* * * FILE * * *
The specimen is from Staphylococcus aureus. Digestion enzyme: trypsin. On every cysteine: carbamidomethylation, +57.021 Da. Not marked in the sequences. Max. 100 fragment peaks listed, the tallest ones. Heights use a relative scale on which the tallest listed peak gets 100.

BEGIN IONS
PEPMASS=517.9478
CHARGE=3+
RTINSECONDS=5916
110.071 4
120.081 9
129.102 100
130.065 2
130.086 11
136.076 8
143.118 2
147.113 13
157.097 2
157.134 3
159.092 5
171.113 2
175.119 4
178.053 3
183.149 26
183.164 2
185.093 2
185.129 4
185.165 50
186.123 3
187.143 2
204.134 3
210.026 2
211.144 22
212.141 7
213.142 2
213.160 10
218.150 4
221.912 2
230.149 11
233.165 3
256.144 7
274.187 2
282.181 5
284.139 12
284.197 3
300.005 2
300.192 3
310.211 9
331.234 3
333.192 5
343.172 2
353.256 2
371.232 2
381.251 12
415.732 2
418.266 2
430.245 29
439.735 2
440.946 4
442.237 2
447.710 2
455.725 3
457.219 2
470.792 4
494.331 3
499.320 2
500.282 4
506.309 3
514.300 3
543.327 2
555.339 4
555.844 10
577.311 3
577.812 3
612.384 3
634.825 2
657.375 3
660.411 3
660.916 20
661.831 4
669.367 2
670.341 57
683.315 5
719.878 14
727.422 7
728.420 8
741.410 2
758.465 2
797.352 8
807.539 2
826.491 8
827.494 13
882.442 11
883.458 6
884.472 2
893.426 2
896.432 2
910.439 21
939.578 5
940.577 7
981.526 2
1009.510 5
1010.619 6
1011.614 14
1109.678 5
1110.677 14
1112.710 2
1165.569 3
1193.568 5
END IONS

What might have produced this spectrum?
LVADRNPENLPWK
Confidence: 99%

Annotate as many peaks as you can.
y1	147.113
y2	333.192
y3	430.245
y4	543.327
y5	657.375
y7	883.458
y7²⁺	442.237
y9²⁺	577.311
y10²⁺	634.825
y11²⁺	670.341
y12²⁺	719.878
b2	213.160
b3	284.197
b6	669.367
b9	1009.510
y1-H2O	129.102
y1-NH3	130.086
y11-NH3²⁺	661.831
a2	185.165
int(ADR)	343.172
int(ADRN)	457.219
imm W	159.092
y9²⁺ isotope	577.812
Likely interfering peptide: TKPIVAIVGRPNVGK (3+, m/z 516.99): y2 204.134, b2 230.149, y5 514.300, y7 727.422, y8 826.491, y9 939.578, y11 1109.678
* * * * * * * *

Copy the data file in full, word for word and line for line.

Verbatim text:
The specimen is from Staphylococcus aureus. Digestion enzyme: trypsin. On every cysteine: carbamidomethylation, +57.021 Da. Not marked in the sequences. Max. 100 fragment peaks listed, the tallest ones. Heights use a relative scale on which the tallest listed peak gets 100.

BEGIN IONS
PEPMASS=517.9478
CHARGE=3+
RTINSECONDS=5916
110.071 4
120.081 9
129.102 100
130.065 2
130.086 11
136.076 8
143.118 2
147.113 13
157.097 2
157.134 3
159.092 5
171.113 2
175.119 4
178.053 3
183.149 26
183.164 2
185.093 2
185.129 4
185.165 50
186.123 3
187.143 2
204.134 3
210.026 2
211.144 22
212.141 7
213.142 2
213.160 10
218.150 4
221.912 2
230.149 11
233.165 3
256.144 7
274.187 2
282.181 5
284.139 12
284.197 3
300.005 2
300.192 3
310.211 9
331.234 3
333.192 5
343.172 2
353.256 2
371.232 2
381.251 12
415.732 2
418.266 2
430.245 29
439.735 2
440.946 4
442.237 2
447.710 2
455.725 3
457.219 2
470.792 4
494.331 3
499.320 2
500.282 4
506.309 3
514.300 3
543.327 2
555.339 4
555.844 10
577.311 3
577.812 3
612.384 3
634.825 2
657.375 3
660.411 3
660.916 20
661.831 4
669.367 2
670.341 57
683.315 5
719.878 14
727.422 7
728.420 8
741.410 2
758.465 2
797.352 8
807.539 2
826.491 8
827.494 13
882.442 11
883.458 6
884.472 2
893.426 2
896.432 2
910.439 21
939.578 5
940.577 7
981.526 2
1009.510 5
1010.619 6
1011.614 14
1109.678 5
1110.677 14
1112.710 2
1165.569 3
1193.568 5
END IONS

What might have produced this spectrum?
LVADRNPENLPWK
Confidence: 99%

Annotate as many peaks as you can.
y1	147.113
y2	333.192
y3	430.245
y4	543.327
y5	657.375
y7	883.458
y7²⁺	442.237
y9²⁺	577.311
y10²⁺	634.825
y11²⁺	670.341
y12²⁺	719.878
b2	213.160
b3	284.197
b6	669.367
b9	1009.510
y1-H2O	129.102
y1-NH3	130.086
y11-NH3²⁺	661.831
a2	185.165
int(ADR)	343.172
int(ADRN)	457.219
imm W	159.092
y9²⁺ isotope	577.812
Likely interfering peptide: TKPIVAIVGRPNVGK (3+, m/z 516.99): y2 204.134, b2 230.149, y5 514.300, y7 727.422, y8 826.491, y9 939.578, y11 1109.678